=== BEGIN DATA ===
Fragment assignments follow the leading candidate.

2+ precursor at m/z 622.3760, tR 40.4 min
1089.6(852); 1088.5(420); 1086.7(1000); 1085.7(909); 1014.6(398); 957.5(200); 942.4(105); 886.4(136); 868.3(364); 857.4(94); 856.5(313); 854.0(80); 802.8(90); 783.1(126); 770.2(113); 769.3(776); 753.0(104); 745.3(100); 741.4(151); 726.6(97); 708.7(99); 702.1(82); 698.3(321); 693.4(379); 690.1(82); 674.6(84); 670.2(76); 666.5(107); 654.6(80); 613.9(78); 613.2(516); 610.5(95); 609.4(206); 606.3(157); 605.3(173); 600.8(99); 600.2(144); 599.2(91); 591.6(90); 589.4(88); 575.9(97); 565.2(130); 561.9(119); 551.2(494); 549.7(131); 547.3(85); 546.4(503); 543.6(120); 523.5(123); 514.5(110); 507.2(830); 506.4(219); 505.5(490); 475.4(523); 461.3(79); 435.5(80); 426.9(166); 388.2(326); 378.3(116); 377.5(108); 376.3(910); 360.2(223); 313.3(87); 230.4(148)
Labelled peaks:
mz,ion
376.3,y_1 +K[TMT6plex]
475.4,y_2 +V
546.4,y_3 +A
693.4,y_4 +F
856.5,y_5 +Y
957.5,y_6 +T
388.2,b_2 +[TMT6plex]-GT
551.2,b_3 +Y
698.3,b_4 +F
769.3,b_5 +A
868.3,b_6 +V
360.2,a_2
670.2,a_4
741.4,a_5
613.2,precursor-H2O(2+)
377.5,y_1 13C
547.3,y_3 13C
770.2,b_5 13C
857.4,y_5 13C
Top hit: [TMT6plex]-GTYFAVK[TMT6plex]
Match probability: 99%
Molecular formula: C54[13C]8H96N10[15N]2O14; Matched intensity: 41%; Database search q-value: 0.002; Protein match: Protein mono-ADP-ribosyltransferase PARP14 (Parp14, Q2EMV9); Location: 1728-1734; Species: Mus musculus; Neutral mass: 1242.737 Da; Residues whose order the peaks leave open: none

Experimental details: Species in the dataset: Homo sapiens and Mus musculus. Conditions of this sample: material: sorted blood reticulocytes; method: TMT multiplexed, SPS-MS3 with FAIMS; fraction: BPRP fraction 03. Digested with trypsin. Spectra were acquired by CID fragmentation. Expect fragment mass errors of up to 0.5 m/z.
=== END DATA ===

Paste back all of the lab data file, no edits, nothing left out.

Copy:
Fragment assignments follow the leading candidate.

2+ precursor at m/z 622.3760, tR 40.4 min
1089.6(852); 1088.5(420); 1086.7(1000); 1085.7(909); 1014.6(398); 957.5(200); 942.4(105); 886.4(136); 868.3(364); 857.4(94); 856.5(313); 854.0(80); 802.8(90); 783.1(126); 770.2(113); 769.3(776); 753.0(104); 745.3(100); 741.4(151); 726.6(97); 708.7(99); 702.1(82); 698.3(321); 693.4(379); 690.1(82); 674.6(84); 670.2(76); 666.5(107); 654.6(80); 613.9(78); 613.2(516); 610.5(95); 609.4(206); 606.3(157); 605.3(173); 600.8(99); 600.2(144); 599.2(91); 591.6(90); 589.4(88); 575.9(97); 565.2(130); 561.9(119); 551.2(494); 549.7(131); 547.3(85); 546.4(503); 543.6(120); 523.5(123); 514.5(110); 507.2(830); 506.4(219); 505.5(490); 475.4(523); 461.3(79); 435.5(80); 426.9(166); 388.2(326); 378.3(116); 377.5(108); 376.3(910); 360.2(223); 313.3(87); 230.4(148)
Labelled peaks:
mz,ion
376.3,y_1 +K[TMT6plex]
475.4,y_2 +V
546.4,y_3 +A
693.4,y_4 +F
856.5,y_5 +Y
957.5,y_6 +T
388.2,b_2 +[TMT6plex]-GT
551.2,b_3 +Y
698.3,b_4 +F
769.3,b_5 +A
868.3,b_6 +V
360.2,a_2
670.2,a_4
741.4,a_5
613.2,precursor-H2O(2+)
377.5,y_1 13C
547.3,y_3 13C
770.2,b_5 13C
857.4,y_5 13C
Top hit: [TMT6plex]-GTYFAVK[TMT6plex]
Match probability: 99%
Molecular formula: C54[13C]8H96N10[15N]2O14; Matched intensity: 41%; Database search q-value: 0.002; Protein match: Protein mono-ADP-ribosyltransferase PARP14 (Parp14, Q2EMV9); Location: 1728-1734; Species: Mus musculus; Neutral mass: 1242.737 Da; Residues whose order the peaks leave open: none

Experimental details: Species in the dataset: Homo sapiens and Mus musculus. Conditions of this sample: material: sorted blood reticulocytes; method: TMT multiplexed, SPS-MS3 with FAIMS; fraction: BPRP fraction 03. Digested with trypsin. Spectra were acquired by CID fragmentation. Expect fragment mass errors of up to 0.5 m/z.